Whew! You probably heard about that little storm--Hurricane Florence--that hit the East Coast this week. If you're far away from it, be grateful. If you're anywhere near Florence, our hearts go out to you. (Meanwhile, the Twit-in-chief can only rant that the nearly 3,000 deaths in Puerto Rico following Hurricane Maria are a political ploy by Democrats to make him look bad. As if he needed their help!)
A good friend of ours moved back to the States with her family after Maria. Part of the reason was her school-age son. But partly she--like many others--had a difficult time with the devastation and slow recovery after the storm. After things settled down (I won't use the phrase "returned to normal"), they came back. But things here on the island still weren't the same. It still wasn't "normal." she and here husband decided to move back to the States permanently.
They settled in. They just bought a house, just--as in two weeks ago, in North Carolina, near (but not on) the coast. And Florence hit.
Florence was not as devastating as Maria. It wasn't as powerful to begin with and diminished as it approached the coast. Still, the wind was near 100 mph. And the rain! And rain and rain and rain. Our friends apparently didn't loose electric, or if they did it was only for a short time, because she was able to keep posting updates on Facebook.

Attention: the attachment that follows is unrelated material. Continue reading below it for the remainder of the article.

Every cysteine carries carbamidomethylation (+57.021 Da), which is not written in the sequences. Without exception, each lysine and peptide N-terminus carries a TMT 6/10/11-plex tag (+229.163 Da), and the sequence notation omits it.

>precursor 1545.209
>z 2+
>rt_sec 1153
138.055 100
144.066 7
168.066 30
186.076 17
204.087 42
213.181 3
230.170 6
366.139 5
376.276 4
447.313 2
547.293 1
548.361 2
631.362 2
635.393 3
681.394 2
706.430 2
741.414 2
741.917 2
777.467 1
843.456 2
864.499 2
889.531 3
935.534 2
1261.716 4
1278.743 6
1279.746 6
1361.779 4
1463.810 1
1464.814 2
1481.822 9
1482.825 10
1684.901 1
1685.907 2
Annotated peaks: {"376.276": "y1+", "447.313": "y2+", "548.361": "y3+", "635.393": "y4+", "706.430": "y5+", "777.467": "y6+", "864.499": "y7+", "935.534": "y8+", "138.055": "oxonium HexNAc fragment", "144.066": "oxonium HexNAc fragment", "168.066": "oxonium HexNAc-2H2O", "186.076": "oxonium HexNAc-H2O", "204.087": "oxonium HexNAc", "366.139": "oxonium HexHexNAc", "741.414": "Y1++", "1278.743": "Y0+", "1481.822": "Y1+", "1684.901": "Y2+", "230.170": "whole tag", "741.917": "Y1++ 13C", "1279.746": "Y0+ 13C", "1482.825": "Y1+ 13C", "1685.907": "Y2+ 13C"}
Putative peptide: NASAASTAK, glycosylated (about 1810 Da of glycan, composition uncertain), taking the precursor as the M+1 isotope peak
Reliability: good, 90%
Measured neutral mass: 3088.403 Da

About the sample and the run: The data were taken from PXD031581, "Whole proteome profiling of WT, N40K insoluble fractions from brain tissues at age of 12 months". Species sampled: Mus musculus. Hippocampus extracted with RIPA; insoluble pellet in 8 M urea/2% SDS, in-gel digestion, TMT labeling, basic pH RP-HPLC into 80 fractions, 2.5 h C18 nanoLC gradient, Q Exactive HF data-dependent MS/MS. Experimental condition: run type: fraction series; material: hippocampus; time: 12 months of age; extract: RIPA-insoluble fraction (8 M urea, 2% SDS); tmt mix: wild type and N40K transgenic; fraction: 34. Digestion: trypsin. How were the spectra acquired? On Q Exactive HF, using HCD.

You could tell from her posts, both in what she wrote and reading between the lines, how incredibly stressful this was for her.
Folks, PTSD is real! And it sucks! And it is not reserved for combat veterans or police. No one who goes through something like Maria comes out unchanged. I wrote about this a bit earlier: different things set off different reactions in people. For Elaine, it's anytime there is a constant, persistent banging noise. It takes her right back to that night, listening to the wind and the banging of that piece of roofing against the door of the house where we stayed. She zones out and it takes a little time for her to come back.
I can only imagine what living through that--again--was like for our friends. And for people on the other islands: first they got hit by Hurricane Irma. Before they had time to process that, Maria hit less than two weeks later. How do you deal with that?
It is almost exactly one year later. We are still feeling and dealing with the effects of Hurricane Maria.